Buda castle on August 20. The barge in the centre of the Danube is loaded with fireworks, launched later that night to celebrate Hungary’s national day.

Buda castle on August 20. The barge in the centre of the Danube is loaded with fireworks, launched later that night to celebrate Hungary’s national day.

Buda castle on August 20. The barge in the centre of the Danube is loaded with fireworks, launched later that night to celebrate Hungary’s national day.

Buda castle at night.

Budapest is a fine city by day, and even finer by night.

liberty-statue

The windswept Liberty Statue, overlooking Budapest. Built in 1947 by the new communist rulers for the “Liberating Soviet Heroes” the inscription was amended swiftly after the USSR collapsed, “To the memory of all those who sacrificed their lives for the independence, freedom, and prosperity of Hungary”

5. Barcelona, Spain

sagrat-cor

Clouds swirl through the pillars of Sagrat Cor Church, high on a hill above Barcelona. Twenty minutes later a thunderstorm hit the city.

barcelona

You see the neatly arranged suburbs around the Sagrada Familia. Octagonal city blocks allow for the light, spacious street corners which make al fresco beer and tapas in the town such a delight.

4. Katskhi Pillar, Georgia

katskhi-pillar

The Katskhi Pillar, where a Georgian hermit has lived for the past twenty years to be “closer to god.”

3. Tbilisi, Georgia

Tbilisi

The Mtkvari River winding through Tbilisi, Georgia’s elegant capital.


The city of Tbilisi in Georgia, where the people are friendly, the food is kickass and the policemen actually do their jobs.

2. St. Petersburg, Russia

There is a legend in Russia that Saint Petersburg was constructed in the blue heavens and lowered in one piece into the marshland, for how otherwise could a city so beautiful exist in a region so bleak.

admiralty

For Peter the Great, the windswept bog meant access to the Baltic sea, and the wider world beyond. With Swedish armies still rallying to recover the lost territory, the Russians raced to secure their gains. In 1704 the Admiralty shipyard was completed, allowing the construction of a naval force which would eventually rival the British Empire’s. Today the Admiralty’s gilded spire, topped by a weather vane in the shape of a ship, again marks the headquarters of the Russian Navy.


petergof-palace

The Palace at Petergof, perched on a bluff overlooking the sea some 30km (19mi) from central Saint Petersburg. In his later years Peter the Great kept a study in the palace from where he could look out to the distant spires of Saint Petersburg, and the island fortress of Kronstadt guarding his new capital.In the background you can see the frozen Gulf of Finland. If you want to know what bleak truly feels like, head to that wasteland on a dark winter’s day.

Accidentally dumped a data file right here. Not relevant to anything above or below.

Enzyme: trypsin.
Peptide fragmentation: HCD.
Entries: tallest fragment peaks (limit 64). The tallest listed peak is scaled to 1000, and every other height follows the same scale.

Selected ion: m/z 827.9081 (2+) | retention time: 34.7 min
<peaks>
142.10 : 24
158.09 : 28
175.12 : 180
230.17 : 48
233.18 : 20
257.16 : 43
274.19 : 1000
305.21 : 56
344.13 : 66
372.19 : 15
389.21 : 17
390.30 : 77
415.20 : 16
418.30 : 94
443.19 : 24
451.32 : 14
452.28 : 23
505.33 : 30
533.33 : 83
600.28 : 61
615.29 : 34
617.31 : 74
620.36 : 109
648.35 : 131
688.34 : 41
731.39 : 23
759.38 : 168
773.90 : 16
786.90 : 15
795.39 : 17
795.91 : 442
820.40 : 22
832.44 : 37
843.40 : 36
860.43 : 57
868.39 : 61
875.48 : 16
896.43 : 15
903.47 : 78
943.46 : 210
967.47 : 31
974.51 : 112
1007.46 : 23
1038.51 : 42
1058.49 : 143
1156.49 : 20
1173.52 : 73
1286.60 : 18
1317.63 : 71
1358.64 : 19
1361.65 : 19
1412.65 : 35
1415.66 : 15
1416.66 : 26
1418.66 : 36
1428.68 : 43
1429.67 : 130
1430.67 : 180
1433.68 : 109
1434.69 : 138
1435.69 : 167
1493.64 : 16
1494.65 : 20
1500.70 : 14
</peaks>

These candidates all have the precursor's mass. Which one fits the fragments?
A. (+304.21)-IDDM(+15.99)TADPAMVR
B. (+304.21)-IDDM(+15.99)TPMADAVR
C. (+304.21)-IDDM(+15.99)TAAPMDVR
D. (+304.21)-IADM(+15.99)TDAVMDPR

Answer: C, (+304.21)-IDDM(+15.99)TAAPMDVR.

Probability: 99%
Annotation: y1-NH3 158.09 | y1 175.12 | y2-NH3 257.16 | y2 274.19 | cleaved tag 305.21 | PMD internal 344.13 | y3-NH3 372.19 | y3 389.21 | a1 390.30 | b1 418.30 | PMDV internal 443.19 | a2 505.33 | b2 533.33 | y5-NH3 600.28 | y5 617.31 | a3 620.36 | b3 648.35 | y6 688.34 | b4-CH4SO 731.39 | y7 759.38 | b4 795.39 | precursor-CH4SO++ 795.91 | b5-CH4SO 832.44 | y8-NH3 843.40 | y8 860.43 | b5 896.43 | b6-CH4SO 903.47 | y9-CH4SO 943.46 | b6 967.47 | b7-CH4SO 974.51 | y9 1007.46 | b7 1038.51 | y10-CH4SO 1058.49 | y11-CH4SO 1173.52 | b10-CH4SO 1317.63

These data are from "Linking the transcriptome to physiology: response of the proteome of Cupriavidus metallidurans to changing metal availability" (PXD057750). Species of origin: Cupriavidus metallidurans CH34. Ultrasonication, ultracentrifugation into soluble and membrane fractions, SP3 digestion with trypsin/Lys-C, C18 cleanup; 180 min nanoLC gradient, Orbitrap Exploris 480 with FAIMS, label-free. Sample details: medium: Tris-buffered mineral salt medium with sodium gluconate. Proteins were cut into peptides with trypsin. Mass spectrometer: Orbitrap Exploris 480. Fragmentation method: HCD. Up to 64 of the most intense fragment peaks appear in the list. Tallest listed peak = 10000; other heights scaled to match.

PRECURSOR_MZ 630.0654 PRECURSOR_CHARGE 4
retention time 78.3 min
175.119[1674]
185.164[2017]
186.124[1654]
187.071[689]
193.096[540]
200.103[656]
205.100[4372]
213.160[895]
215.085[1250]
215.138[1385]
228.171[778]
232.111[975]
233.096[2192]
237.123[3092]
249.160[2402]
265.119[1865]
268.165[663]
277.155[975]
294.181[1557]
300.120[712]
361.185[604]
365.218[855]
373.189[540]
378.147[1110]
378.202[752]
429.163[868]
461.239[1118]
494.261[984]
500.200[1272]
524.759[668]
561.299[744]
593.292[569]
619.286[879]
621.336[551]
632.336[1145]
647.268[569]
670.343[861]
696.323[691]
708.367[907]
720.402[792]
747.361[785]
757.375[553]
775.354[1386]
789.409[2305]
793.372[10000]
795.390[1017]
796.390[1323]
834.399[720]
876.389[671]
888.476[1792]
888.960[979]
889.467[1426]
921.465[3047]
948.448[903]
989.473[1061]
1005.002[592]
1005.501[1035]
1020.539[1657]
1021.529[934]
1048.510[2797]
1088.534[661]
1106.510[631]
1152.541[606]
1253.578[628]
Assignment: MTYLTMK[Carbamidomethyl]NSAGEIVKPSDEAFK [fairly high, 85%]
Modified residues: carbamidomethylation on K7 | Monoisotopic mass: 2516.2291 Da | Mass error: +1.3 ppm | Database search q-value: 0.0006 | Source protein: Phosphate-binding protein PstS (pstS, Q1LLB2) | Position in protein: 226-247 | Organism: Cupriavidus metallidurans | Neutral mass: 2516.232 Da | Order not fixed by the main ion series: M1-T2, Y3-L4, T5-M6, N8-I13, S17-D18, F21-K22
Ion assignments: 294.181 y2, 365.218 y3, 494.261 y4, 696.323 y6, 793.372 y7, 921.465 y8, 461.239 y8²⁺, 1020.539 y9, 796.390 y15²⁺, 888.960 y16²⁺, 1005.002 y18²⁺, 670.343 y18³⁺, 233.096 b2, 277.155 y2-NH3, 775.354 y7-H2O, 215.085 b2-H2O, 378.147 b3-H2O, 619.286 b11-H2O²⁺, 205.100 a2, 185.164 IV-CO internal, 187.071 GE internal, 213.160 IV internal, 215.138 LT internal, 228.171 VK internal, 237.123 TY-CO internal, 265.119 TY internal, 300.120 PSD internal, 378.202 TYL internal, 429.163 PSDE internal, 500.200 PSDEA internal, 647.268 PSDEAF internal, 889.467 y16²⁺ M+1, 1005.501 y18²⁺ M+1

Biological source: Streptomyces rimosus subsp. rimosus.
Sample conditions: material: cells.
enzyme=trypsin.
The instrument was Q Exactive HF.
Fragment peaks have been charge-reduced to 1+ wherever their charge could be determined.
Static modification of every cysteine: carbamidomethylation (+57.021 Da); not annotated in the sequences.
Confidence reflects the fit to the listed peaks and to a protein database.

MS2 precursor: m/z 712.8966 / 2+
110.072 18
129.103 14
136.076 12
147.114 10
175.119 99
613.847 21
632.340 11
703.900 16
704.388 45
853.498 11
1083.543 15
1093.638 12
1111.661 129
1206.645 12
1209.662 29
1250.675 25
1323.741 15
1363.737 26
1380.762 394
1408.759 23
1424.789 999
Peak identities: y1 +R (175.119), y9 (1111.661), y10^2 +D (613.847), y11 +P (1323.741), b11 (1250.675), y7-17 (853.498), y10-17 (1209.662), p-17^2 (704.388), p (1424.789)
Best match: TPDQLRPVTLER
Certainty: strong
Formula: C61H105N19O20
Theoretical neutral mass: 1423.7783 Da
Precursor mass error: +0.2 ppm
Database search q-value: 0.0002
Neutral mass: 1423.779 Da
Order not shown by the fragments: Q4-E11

church-on-spilt-blood

The Church on Spilt Blood during a squally autumn morning. The church marks the spot where the reformist Tsar Alexander II was assassinated by a bomb-rolling revolutionary.  It was under Alexander that serfs were freed, and Alaska sold to the US for $7.2m.

This was back in 2013, in the early days, when you could fly drones pretty well anywhere.

hermitage

The Hermitage Pavilion wreathed in dawn mist. The little “whipped cream” pavilion was an example of the decadence which would eventually topple the Tsarist autocracy. It was famous for parties where tables laden with food would rise from beneath the floorboards into groups of delighted guests. 


shadows-summer-garden

Visitors walk on fallen leaves in the Summer Garden, central St. Petersburg’s oldest Park.


alexander-column

The angel atop the Alexander column in the centre of St. Petersburg.

Two cops saw me taking this photo, wandered over, asked me how much the drone cost, then wandered off again. This would never happen today.

peter-paul-cathedral

The Russian Orthodox Peter and Paul Cathedral rising through winter mist.


The angel atop the Alexander column. Built after Russia’s victory over Napoleon, the column's 600 ton granite trunk was tipped into place by 2,000 soldiers. It balances without any attachment to its base.

The angel atop the Alexander column. Built after Russia’s victory over Napoleon, the column’s 600 ton granite trunk was tipped into place by 2,000 soldiers. It balances without any attachment to its base.

1. Trieste, Italy

And last but not least, the Vittoria Light, overlooking the Gulf of Trieste during a beautiful sunset.

The Vittoria Light, overlooking the Gulf of Trieste at sunset.

The Vittoria Light, overlooking the Gulf of Trieste at sunset.


This piece was originally published on Maptia. All photos are by Amos Chapple, and are reprinted here with his permission.